In search of a sports car with ridiculously quick steering, scalpel-sharp handling, and a riotous twin-turbocharged engine? Look no further. The Mercedes-AMG GT C excels in all aspects of performance and handling.
In a straight line, the AMG GT C is a rocket ship. Pop it into Sport+ and the twin-turbocharged, 4.0-liter V8 will send power to the super sticky Michelin Pilot Super Sport tires in a hurry. All 550 horsepower and 502 pound-feet of torque arrive at a moment’s notice.
On the twisty stuff, the AMG GT C carves up corners like a go-kart, despite its relatively large footprint. The steering is lightweight and exceptionally quick, but just hefty enough to provide perfect feedback from the road. And when you need to stop, it has the stopping power of a .44 Magnum – the standard AMG high-performance brakes are immensely powerful.
The AMG GT C Roadster comes with all the safety equipment you’d expect at this price point. Things like pre-collision warning with automatic emergency braking, blind-spot assist, lane-keep assist, parking sensors, automatic high-beam headlights, and a wide-angle parking camera are all standard. But the lone safety option is a pricey one: Active Distance Assist – essentially Mercedes’s version of adaptive cruise control – is $2,250.
All of these safety systems are extremely helpful and proactive in most situations, particularly with the AMG GT C’s many blind spots, but overly sensitive at times. Encounter a tall bush or an approaching curb and the system gives off a warning.
Unsurprisingly for a pricey performance model, neither the Insurance Institute for Highway Safety nor the National Highway Traffic Safety Administration have had the chance to slap an AMG GT C into a barrier.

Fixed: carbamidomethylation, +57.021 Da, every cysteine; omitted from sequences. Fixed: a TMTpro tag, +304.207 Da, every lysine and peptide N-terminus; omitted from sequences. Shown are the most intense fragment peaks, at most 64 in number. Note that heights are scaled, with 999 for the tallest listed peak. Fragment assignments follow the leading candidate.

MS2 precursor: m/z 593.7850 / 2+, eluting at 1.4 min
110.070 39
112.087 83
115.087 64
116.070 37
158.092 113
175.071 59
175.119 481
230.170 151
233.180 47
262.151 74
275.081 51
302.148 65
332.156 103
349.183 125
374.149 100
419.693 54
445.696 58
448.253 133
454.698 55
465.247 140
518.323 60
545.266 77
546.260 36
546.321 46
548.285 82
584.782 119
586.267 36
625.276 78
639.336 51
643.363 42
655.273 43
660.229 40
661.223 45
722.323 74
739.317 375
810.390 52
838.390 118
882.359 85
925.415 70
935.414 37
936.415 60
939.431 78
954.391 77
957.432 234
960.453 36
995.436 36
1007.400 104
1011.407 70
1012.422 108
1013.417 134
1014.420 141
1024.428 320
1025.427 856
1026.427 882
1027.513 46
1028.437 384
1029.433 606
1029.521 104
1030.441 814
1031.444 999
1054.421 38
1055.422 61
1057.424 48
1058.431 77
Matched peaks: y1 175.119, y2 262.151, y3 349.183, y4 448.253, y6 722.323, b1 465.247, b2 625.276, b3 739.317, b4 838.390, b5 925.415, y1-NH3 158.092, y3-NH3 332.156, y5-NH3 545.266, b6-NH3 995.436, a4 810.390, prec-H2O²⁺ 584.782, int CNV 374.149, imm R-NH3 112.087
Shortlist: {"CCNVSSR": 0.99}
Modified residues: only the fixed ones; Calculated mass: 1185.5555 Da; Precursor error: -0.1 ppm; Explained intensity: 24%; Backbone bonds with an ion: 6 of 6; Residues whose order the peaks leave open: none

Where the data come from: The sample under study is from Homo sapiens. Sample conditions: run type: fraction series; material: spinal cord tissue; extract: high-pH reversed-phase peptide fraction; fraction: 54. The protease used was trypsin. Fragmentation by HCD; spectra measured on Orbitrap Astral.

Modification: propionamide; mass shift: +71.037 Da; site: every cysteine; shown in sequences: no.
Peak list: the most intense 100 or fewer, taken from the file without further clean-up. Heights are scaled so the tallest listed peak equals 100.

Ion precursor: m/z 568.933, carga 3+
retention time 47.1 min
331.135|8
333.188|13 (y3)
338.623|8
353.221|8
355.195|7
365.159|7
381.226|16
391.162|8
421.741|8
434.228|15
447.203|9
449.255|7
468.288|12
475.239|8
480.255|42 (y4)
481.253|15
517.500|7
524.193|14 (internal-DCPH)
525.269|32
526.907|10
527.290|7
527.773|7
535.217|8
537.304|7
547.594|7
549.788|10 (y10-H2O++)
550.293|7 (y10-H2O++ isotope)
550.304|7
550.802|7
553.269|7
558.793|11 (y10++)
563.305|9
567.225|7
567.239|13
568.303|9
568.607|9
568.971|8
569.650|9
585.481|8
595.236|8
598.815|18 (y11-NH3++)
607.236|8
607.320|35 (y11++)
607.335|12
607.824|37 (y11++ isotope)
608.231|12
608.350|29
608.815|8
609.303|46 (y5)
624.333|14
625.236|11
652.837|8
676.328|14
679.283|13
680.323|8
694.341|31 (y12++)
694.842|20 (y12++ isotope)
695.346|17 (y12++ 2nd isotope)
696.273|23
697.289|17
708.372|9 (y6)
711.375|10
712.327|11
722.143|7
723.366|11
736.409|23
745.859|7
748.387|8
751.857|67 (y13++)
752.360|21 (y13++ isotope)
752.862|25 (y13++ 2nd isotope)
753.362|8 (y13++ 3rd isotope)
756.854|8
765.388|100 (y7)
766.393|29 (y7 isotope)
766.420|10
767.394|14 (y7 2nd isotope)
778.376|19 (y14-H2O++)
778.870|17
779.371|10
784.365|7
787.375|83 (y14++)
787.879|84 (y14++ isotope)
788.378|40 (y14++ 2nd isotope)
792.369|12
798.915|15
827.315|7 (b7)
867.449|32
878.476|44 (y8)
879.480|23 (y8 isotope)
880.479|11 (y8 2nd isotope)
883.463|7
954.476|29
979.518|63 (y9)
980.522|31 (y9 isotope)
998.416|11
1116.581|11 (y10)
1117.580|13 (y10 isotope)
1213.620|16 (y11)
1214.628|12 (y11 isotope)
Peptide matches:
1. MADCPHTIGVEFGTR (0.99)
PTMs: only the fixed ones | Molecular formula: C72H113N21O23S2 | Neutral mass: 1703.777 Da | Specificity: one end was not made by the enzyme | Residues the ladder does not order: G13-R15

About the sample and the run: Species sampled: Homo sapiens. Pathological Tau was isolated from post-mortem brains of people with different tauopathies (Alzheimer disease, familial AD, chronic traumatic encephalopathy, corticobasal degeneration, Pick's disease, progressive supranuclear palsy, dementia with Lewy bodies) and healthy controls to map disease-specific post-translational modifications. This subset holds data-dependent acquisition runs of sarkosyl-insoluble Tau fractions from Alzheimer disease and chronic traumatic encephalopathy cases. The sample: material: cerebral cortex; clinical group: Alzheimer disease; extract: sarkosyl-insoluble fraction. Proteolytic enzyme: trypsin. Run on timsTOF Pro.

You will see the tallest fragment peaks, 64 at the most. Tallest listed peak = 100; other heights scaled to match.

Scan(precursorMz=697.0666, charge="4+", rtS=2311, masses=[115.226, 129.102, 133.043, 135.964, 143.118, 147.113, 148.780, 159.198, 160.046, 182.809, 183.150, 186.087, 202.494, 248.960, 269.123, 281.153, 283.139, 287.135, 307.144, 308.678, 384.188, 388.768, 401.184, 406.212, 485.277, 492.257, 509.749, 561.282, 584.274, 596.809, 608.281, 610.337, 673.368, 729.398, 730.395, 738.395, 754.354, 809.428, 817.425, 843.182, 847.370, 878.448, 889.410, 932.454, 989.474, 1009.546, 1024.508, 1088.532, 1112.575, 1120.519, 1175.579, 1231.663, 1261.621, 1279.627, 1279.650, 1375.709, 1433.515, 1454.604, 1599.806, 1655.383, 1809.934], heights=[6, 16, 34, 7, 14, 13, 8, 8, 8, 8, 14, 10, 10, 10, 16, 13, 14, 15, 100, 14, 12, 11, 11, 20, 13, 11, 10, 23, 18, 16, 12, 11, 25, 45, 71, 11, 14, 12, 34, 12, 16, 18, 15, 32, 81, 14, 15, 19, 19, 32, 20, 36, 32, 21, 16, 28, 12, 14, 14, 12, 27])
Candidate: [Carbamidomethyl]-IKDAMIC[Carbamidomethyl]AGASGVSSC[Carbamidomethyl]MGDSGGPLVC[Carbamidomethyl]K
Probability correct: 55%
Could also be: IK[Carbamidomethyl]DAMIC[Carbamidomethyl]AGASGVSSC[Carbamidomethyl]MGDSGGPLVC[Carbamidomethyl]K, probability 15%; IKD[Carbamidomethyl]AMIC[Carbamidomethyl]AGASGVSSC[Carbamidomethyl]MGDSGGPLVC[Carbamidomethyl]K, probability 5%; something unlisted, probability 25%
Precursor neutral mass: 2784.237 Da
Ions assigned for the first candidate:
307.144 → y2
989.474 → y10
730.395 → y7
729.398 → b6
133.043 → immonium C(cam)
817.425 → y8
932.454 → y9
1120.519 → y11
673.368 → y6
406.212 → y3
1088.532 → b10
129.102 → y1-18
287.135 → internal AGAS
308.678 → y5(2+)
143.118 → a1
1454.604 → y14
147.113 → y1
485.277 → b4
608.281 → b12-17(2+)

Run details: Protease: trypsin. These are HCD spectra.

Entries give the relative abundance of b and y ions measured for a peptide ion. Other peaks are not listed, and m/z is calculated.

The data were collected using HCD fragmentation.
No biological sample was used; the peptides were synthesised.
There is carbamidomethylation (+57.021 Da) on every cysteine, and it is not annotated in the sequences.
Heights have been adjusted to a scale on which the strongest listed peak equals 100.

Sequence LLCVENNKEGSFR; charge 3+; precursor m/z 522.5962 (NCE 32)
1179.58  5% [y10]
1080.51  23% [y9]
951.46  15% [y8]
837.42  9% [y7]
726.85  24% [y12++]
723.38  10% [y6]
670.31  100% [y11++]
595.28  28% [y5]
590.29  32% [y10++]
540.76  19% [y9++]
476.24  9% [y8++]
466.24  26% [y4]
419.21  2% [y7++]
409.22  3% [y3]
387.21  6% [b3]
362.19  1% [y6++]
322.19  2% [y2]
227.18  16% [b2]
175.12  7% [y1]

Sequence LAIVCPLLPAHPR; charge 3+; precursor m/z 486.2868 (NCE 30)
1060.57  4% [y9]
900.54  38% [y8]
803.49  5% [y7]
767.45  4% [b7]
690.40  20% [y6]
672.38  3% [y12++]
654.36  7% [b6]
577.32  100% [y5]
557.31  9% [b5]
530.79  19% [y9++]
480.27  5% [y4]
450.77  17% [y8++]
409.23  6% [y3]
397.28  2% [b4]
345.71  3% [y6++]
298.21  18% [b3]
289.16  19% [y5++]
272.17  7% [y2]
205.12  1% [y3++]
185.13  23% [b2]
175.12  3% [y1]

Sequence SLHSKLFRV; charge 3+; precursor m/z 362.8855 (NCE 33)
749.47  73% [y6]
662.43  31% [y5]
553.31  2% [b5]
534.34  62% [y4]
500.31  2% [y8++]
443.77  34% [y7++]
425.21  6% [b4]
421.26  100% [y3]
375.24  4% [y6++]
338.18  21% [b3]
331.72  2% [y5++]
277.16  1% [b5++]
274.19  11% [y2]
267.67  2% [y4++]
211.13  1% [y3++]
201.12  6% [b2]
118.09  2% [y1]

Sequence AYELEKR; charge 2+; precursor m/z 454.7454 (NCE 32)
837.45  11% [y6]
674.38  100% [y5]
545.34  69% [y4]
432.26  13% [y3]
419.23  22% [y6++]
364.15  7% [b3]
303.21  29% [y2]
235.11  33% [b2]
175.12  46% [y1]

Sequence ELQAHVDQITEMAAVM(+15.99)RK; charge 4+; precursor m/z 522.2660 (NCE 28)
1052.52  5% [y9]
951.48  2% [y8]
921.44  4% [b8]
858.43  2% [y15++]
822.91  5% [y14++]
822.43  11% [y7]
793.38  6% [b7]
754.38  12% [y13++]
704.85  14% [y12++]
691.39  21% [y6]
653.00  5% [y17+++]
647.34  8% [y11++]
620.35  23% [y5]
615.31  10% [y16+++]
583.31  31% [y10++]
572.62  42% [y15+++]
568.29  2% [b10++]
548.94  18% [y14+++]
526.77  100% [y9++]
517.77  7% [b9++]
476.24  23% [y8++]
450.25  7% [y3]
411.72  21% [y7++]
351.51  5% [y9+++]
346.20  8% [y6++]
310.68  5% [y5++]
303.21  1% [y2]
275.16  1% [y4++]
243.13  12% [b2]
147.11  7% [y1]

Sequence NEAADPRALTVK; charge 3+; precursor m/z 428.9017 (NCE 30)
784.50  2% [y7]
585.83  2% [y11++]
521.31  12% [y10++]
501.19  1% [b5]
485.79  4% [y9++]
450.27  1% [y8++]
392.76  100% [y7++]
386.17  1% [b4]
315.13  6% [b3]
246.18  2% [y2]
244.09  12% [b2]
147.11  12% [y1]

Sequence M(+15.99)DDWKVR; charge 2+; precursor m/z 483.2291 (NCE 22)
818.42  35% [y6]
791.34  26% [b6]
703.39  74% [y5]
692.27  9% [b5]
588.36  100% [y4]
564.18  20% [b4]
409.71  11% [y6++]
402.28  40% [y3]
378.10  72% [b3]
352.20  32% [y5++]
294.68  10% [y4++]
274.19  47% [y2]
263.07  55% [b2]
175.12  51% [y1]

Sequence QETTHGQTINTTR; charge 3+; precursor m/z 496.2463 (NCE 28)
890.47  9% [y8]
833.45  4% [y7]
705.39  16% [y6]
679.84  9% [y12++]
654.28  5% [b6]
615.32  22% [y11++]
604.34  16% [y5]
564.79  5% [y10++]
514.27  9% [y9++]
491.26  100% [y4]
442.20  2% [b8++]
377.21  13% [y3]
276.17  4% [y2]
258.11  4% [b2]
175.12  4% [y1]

Even in its class, the Mercedes-AMG GT C doesn’t have great fuel economy. At 15 miles per gallon city, 21 highway, and 17 combined, the AMG GT C’s fuel economy falls short to cars like the McLaren 570S (16/23/19), Corvette Z06 (15/22/18), and Porsche 911 Turbo (19/21/24). And naturally, this thirsty V8 requires premium fuel only.
No, the AMG GT C Roadster isn’t cheap – $158,850 to start is definitely pricey. But compare it to other cars in the class and its six-figure starting price is easier to swallow. The Audi R8 Spyder ($177,100), the aforementioned 570S Spider ($208,000), and the current version of the Porsche 911 Turbo Cabriolet ($174,100) are more expensive. The Corvette Z06 Convertible ($85,400) and Jaguar F-Type SVR Convertible ($121,900) are cheaper, although they arguably lack the presence of the AMG GT C and would likely only qualify as secondary competitors to the R8, 570S Spider, and 911 Turbo Cabrio.
Our tester, meanwhile, topped out at $179,515. More expensive options like the Active Distance Assist ($2,250), 20-inch AMG wheels ($1,700), an interior ($800) and exterior ($750) Night Package, heated front seats ($950), and a handful of other lesser options, all hike the price, but not egregiously so.